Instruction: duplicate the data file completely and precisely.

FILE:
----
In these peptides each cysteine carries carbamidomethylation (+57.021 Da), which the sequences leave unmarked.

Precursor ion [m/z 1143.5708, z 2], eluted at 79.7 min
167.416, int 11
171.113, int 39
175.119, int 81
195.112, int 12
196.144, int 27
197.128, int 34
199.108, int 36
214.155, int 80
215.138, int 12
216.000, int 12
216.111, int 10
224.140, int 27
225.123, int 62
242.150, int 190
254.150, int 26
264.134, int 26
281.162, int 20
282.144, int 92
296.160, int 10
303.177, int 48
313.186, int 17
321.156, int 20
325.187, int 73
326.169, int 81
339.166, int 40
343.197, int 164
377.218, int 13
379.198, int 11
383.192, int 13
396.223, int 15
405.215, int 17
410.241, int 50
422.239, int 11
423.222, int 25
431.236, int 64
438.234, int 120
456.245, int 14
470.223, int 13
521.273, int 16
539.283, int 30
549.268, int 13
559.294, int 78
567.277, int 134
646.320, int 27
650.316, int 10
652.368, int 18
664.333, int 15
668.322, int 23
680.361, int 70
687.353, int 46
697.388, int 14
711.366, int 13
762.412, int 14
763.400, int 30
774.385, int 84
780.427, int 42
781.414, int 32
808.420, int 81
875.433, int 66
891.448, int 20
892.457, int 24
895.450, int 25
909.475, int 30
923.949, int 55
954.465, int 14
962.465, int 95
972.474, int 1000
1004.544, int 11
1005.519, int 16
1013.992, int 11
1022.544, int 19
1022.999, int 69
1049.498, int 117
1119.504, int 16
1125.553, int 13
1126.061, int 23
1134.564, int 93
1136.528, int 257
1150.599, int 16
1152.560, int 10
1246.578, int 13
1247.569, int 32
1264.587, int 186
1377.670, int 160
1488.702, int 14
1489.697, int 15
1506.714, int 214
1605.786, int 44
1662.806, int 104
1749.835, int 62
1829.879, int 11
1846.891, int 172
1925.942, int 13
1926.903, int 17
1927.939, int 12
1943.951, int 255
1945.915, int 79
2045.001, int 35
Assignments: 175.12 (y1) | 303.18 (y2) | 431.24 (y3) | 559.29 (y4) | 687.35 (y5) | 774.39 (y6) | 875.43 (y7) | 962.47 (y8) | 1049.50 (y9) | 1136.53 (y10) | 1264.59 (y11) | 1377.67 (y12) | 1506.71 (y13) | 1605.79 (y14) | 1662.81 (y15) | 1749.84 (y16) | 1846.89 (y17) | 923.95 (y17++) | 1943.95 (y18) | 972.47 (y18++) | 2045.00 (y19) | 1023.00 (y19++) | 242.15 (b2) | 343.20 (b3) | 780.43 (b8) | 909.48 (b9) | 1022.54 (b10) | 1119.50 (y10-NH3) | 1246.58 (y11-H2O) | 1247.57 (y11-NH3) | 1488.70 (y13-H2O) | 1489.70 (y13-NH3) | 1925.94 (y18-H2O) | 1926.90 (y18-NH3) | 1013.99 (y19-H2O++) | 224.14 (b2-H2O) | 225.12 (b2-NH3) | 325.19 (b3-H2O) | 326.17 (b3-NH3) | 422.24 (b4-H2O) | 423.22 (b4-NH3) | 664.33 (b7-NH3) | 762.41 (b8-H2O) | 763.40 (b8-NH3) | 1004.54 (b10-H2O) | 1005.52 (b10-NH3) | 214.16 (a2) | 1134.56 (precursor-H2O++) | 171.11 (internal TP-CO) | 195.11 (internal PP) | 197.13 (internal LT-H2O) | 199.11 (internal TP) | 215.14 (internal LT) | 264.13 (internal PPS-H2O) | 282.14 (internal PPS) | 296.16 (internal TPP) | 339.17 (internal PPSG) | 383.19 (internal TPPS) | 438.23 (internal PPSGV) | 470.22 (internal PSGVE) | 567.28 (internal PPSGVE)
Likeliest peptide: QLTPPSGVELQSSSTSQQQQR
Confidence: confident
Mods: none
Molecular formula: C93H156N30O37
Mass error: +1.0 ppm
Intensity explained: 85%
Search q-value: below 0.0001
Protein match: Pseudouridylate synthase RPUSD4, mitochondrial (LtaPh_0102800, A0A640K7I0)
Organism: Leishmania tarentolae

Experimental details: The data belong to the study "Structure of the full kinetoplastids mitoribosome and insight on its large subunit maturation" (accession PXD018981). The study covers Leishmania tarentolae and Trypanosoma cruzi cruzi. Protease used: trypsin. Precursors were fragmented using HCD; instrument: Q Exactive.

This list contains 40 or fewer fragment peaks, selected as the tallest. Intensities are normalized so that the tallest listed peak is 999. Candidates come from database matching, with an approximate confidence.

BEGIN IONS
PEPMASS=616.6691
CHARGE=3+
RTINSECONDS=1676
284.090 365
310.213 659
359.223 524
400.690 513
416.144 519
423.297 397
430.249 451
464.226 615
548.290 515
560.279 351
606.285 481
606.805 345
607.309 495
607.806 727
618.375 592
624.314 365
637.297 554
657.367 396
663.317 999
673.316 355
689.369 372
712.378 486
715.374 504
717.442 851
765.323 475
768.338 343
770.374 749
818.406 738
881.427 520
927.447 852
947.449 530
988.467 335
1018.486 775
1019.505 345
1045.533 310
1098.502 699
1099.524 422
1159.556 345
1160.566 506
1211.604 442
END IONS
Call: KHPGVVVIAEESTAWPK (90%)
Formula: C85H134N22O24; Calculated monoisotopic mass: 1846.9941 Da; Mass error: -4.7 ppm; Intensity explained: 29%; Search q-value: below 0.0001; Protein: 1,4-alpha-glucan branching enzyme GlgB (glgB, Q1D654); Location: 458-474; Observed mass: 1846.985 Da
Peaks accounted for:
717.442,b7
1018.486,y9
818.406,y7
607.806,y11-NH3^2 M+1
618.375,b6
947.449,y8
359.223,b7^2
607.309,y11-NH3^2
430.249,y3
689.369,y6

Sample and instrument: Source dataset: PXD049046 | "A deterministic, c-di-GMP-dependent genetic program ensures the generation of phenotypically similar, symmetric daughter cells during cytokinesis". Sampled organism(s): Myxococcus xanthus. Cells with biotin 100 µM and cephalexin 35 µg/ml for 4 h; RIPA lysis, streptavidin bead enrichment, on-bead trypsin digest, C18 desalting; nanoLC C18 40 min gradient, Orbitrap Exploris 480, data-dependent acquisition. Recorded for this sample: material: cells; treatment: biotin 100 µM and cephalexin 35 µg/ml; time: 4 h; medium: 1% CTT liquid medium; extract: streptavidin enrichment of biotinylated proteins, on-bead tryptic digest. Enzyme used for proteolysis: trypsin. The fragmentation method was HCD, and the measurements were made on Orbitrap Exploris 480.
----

In these peptides each cysteine carries carbamidomethylation (+57.021 Da), which the sequences leave unmarked.

Precursor ion [m/z 1143.5708, z 2], eluted at 79.7 min
167.416, int 11
171.113, int 39
175.119, int 81
195.112, int 12
196.144, int 27
197.128, int 34
199.108, int 36
214.155, int 80
215.138, int 12
216.000, int 12
216.111, int 10
224.140, int 27
225.123, int 62
242.150, int 190
254.150, int 26
264.134, int 26
281.162, int 20
282.144, int 92
296.160, int 10
303.177, int 48
313.186, int 17
321.156, int 20
325.187, int 73
326.169, int 81
339.166, int 40
343.197, int 164
377.218, int 13
379.198, int 11
383.192, int 13
396.223, int 15
405.215, int 17
410.241, int 50
422.239, int 11
423.222, int 25
431.236, int 64
438.234, int 120
456.245, int 14
470.223, int 13
521.273, int 16
539.283, int 30
549.268, int 13
559.294, int 78
567.277, int 134
646.320, int 27
650.316, int 10
652.368, int 18
664.333, int 15
668.322, int 23
680.361, int 70
687.353, int 46
697.388, int 14
711.366, int 13
762.412, int 14
763.400, int 30
774.385, int 84
780.427, int 42
781.414, int 32
808.420, int 81
875.433, int 66
891.448, int 20
892.457, int 24
895.450, int 25
909.475, int 30
923.949, int 55
954.465, int 14
962.465, int 95
972.474, int 1000
1004.544, int 11
1005.519, int 16
1013.992, int 11
1022.544, int 19
1022.999, int 69
1049.498, int 117
1119.504, int 16
1125.553, int 13
1126.061, int 23
1134.564, int 93
1136.528, int 257
1150.599, int 16
1152.560, int 10
1246.578, int 13
1247.569, int 32
1264.587, int 186
1377.670, int 160
1488.702, int 14
1489.697, int 15
1506.714, int 214
1605.786, int 44
1662.806, int 104
1749.835, int 62
1829.879, int 11
1846.891, int 172
1925.942, int 13
1926.903, int 17
1927.939, int 12
1943.951, int 255
1945.915, int 79
2045.001, int 35
Assignments: 175.12 (y1) | 303.18 (y2) | 431.24 (y3) | 559.29 (y4) | 687.35 (y5) | 774.39 (y6) | 875.43 (y7) | 962.47 (y8) | 1049.50 (y9) | 1136.53 (y10) | 1264.59 (y11) | 1377.67 (y12) | 1506.71 (y13) | 1605.79 (y14) | 1662.81 (y15) | 1749.84 (y16) | 1846.89 (y17) | 923.95 (y17++) | 1943.95 (y18) | 972.47 (y18++) | 2045.00 (y19) | 1023.00 (y19++) | 242.15 (b2) | 343.20 (b3) | 780.43 (b8) | 909.48 (b9) | 1022.54 (b10) | 1119.50 (y10-NH3) | 1246.58 (y11-H2O) | 1247.57 (y11-NH3) | 1488.70 (y13-H2O) | 1489.70 (y13-NH3) | 1925.94 (y18-H2O) | 1926.90 (y18-NH3) | 1013.99 (y19-H2O++) | 224.14 (b2-H2O) | 225.12 (b2-NH3) | 325.19 (b3-H2O) | 326.17 (b3-NH3) | 422.24 (b4-H2O) | 423.22 (b4-NH3) | 664.33 (b7-NH3) | 762.41 (b8-H2O) | 763.40 (b8-NH3) | 1004.54 (b10-H2O) | 1005.52 (b10-NH3) | 214.16 (a2) | 1134.56 (precursor-H2O++) | 171.11 (internal TP-CO) | 195.11 (internal PP) | 197.13 (internal LT-H2O) | 199.11 (internal TP) | 215.14 (internal LT) | 264.13 (internal PPS-H2O) | 282.14 (internal PPS) | 296.16 (internal TPP) | 339.17 (internal PPSG) | 383.19 (internal TPPS) | 438.23 (internal PPSGV) | 470.22 (internal PSGVE) | 567.28 (internal PPSGVE)
Likeliest peptide: QLTPPSGVELQSSSTSQQQQR
Confidence: confident
Mods: none
Molecular formula: C93H156N30O37
Mass error: +1.0 ppm
Intensity explained: 85%
Search q-value: below 0.0001
Protein match: Pseudouridylate synthase RPUSD4, mitochondrial (LtaPh_0102800, A0A640K7I0)
Organism: Leishmania tarentolae

Experimental details: The data belong to the study "Structure of the full kinetoplastids mitoribosome and insight on its large subunit maturation" (accession PXD018981). The study covers Leishmania tarentolae and Trypanosoma cruzi cruzi. Protease used: trypsin. Precursors were fragmented using HCD; instrument: Q Exactive.

This list contains 40 or fewer fragment peaks, selected as the tallest. Intensities are normalized so that the tallest listed peak is 999. Candidates come from database matching, with an approximate confidence.

BEGIN IONS
PEPMASS=616.6691
CHARGE=3+
RTINSECONDS=1676
284.090 365
310.213 659
359.223 524
400.690 513
416.144 519
423.297 397
430.249 451
464.226 615
548.290 515
560.279 351
606.285 481
606.805 345
607.309 495
607.806 727
618.375 592
624.314 365
637.297 554
657.367 396
663.317 999
673.316 355
689.369 372
712.378 486
715.374 504
717.442 851
765.323 475
768.338 343
770.374 749
818.406 738
881.427 520
927.447 852
947.449 530
988.467 335
1018.486 775
1019.505 345
1045.533 310
1098.502 699
1099.524 422
1159.556 345
1160.566 506
1211.604 442
END IONS
Call: KHPGVVVIAEESTAWPK (90%)
Formula: C85H134N22O24; Calculated monoisotopic mass: 1846.9941 Da; Mass error: -4.7 ppm; Intensity explained: 29%; Search q-value: below 0.0001; Protein: 1,4-alpha-glucan branching enzyme GlgB (glgB, Q1D654); Location: 458-474; Observed mass: 1846.985 Da
Peaks accounted for:
717.442,b7
1018.486,y9
818.406,y7
607.806,y11-NH3^2 M+1
618.375,b6
947.449,y8
359.223,b7^2
607.309,y11-NH3^2
430.249,y3
689.369,y6

Sample and instrument: Source dataset: PXD049046 | "A deterministic, c-di-GMP-dependent genetic program ensures the generation of phenotypically similar, symmetric daughter cells during cytokinesis". Sampled organism(s): Myxococcus xanthus. Cells with biotin 100 µM and cephalexin 35 µg/ml for 4 h; RIPA lysis, streptavidin bead enrichment, on-bead trypsin digest, C18 desalting; nanoLC C18 40 min gradient, Orbitrap Exploris 480, data-dependent acquisition. Recorded for this sample: material: cells; treatment: biotin 100 µM and cephalexin 35 µg/ml; time: 4 h; medium: 1% CTT liquid medium; extract: streptavidin enrichment of biotinylated proteins, on-bead tryptic digest. Enzyme used for proteolysis: trypsin. The fragmentation method was HCD, and the measurements were made on Orbitrap Exploris 480.